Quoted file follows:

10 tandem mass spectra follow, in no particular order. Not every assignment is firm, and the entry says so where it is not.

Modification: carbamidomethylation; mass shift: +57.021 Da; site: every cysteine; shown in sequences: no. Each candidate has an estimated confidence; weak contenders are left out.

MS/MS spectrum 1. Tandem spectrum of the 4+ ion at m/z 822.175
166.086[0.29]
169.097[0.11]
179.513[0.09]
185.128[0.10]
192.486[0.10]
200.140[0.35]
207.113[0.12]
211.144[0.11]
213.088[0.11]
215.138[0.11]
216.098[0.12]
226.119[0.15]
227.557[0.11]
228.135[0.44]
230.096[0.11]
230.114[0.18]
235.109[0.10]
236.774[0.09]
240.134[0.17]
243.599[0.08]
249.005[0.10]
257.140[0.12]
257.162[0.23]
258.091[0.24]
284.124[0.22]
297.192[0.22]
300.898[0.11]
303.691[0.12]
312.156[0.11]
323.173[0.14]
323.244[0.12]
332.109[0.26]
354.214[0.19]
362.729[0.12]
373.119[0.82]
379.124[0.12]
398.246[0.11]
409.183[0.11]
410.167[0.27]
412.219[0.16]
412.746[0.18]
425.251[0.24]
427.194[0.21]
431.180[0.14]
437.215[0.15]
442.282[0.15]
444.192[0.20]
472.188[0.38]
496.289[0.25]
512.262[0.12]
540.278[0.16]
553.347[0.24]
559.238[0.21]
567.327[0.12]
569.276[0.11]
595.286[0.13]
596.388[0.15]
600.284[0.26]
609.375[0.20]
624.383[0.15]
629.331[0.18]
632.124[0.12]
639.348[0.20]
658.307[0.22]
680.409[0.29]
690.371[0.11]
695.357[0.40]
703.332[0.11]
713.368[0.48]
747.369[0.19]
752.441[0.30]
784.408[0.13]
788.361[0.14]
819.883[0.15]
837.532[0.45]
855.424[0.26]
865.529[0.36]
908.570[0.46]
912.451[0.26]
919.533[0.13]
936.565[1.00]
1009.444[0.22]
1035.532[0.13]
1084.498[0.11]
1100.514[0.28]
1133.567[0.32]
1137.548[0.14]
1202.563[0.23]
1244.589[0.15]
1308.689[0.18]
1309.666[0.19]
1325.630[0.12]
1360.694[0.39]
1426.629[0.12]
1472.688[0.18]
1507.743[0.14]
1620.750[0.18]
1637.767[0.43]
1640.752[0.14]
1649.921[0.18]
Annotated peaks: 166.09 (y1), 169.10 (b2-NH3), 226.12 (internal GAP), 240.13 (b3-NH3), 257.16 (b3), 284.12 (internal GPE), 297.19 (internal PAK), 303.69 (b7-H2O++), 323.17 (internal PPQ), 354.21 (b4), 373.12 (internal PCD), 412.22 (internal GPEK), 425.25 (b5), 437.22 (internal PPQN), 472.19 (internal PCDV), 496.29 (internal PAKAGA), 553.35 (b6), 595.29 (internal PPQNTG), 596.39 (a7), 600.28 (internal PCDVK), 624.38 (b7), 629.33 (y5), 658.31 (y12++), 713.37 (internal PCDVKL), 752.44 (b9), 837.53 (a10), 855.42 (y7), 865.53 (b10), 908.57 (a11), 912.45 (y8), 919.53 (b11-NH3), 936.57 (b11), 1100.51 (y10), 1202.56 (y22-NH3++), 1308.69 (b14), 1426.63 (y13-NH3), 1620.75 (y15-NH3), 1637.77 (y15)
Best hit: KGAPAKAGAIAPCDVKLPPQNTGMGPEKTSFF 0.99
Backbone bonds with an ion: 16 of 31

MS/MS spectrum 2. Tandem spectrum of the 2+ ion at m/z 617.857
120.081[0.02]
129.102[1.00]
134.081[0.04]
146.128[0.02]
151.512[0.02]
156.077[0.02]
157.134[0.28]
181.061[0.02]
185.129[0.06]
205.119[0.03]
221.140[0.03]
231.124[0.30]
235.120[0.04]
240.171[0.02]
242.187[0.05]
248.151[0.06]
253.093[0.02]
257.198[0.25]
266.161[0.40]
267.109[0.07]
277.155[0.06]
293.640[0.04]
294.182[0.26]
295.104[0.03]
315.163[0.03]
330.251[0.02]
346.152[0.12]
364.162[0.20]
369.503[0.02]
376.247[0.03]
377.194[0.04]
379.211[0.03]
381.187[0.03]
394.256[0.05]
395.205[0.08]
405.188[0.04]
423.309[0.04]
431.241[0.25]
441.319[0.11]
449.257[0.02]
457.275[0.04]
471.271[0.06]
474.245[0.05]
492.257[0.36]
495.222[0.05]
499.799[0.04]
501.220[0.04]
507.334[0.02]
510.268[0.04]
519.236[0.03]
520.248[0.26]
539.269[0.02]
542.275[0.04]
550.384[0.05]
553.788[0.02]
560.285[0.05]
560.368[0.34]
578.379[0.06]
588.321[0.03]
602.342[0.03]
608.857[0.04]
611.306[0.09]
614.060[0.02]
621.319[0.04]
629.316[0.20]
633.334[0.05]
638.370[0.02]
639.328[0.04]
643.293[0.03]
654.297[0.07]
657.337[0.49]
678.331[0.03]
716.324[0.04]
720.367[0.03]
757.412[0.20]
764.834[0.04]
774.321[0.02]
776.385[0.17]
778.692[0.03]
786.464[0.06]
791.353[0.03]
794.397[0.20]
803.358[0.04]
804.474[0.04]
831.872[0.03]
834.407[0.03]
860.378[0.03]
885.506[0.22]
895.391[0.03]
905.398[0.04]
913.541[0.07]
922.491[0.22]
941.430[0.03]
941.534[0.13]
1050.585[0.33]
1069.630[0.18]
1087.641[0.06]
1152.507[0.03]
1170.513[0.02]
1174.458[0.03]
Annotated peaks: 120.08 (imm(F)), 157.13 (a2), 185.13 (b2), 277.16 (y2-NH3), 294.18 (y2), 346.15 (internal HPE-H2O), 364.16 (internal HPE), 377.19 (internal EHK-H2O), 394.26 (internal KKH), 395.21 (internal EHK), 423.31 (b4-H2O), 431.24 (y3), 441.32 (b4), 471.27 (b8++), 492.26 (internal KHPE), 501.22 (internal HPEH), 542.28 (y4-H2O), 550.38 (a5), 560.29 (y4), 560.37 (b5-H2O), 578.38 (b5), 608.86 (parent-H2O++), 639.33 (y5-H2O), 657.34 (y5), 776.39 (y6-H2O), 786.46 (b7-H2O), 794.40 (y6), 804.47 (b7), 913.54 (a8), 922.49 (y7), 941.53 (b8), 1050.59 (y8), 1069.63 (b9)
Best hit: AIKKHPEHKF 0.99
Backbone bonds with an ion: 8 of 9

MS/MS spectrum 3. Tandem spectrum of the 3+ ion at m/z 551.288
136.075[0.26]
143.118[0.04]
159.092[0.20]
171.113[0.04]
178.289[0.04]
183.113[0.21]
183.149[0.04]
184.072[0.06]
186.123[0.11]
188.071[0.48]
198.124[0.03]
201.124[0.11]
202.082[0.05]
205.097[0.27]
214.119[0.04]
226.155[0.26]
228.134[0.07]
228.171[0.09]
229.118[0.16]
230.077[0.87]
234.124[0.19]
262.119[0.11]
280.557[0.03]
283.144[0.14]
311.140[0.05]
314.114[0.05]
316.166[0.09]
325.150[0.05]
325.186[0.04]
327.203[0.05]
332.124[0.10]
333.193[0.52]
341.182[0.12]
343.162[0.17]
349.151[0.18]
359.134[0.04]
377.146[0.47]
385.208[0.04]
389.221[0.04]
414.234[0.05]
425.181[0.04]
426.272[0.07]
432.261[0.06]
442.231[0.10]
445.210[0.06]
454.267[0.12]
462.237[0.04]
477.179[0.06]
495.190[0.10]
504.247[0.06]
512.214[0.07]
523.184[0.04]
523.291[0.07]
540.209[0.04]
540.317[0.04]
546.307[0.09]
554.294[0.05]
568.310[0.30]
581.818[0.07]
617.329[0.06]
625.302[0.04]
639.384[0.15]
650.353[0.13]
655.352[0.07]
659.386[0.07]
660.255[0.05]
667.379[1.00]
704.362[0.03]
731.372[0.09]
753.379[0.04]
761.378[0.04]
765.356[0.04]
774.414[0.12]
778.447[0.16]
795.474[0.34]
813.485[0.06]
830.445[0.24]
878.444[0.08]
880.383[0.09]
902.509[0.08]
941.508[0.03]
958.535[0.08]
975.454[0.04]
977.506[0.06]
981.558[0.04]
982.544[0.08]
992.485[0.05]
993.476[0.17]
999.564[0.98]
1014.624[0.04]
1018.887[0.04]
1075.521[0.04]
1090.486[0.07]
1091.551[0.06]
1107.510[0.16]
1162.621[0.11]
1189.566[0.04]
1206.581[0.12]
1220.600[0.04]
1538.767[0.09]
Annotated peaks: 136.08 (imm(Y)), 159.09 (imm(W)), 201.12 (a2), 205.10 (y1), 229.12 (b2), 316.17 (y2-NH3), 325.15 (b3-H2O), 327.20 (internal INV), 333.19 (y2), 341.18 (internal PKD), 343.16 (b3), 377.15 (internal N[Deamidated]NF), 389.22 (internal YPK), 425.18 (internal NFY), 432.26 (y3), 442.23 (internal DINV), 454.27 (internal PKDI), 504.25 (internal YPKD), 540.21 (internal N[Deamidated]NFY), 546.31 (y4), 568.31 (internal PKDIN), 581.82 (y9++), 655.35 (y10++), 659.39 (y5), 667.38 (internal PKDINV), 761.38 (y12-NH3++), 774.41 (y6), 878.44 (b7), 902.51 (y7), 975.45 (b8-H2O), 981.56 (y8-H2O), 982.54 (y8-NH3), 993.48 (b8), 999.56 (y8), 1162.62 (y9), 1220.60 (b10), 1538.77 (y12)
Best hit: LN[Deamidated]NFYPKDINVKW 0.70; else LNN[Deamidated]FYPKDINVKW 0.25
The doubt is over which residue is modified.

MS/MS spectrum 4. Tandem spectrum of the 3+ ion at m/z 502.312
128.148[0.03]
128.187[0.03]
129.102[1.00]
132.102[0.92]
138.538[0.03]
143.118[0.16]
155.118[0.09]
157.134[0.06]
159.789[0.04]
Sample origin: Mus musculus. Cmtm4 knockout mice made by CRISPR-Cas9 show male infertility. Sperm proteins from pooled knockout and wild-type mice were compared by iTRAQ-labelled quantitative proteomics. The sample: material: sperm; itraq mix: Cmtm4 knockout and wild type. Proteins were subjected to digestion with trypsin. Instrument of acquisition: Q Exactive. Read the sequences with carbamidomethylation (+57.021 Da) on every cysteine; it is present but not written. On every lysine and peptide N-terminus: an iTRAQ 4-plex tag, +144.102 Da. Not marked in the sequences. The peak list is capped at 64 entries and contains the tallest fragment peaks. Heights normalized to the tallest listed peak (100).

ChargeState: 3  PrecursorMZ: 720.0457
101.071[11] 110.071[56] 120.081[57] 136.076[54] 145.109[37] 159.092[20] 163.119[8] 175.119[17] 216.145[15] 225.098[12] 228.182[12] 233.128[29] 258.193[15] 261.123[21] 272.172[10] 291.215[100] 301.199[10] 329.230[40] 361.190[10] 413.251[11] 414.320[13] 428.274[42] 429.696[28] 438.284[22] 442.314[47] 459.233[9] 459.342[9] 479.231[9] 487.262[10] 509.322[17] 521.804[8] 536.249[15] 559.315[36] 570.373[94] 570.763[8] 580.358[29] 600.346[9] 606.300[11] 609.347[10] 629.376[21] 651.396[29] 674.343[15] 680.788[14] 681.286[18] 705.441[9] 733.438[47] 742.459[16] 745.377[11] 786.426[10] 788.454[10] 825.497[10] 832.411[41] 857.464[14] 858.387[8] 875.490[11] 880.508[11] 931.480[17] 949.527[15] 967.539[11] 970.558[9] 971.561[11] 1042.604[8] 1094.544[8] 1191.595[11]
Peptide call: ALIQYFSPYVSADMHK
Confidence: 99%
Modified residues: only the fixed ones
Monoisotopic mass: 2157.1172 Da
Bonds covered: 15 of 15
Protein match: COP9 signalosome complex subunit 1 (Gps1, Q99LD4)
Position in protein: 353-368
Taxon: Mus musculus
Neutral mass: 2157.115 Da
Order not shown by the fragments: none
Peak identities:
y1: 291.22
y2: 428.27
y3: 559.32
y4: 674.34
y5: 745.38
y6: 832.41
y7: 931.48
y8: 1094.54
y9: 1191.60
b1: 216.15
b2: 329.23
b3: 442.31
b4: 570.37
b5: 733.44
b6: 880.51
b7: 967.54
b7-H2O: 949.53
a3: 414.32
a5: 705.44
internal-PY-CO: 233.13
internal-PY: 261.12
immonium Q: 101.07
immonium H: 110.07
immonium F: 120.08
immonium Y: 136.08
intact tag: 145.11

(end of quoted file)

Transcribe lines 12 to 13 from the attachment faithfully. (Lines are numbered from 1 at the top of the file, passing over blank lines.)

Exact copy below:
213.088[0.11]
215.138[0.11]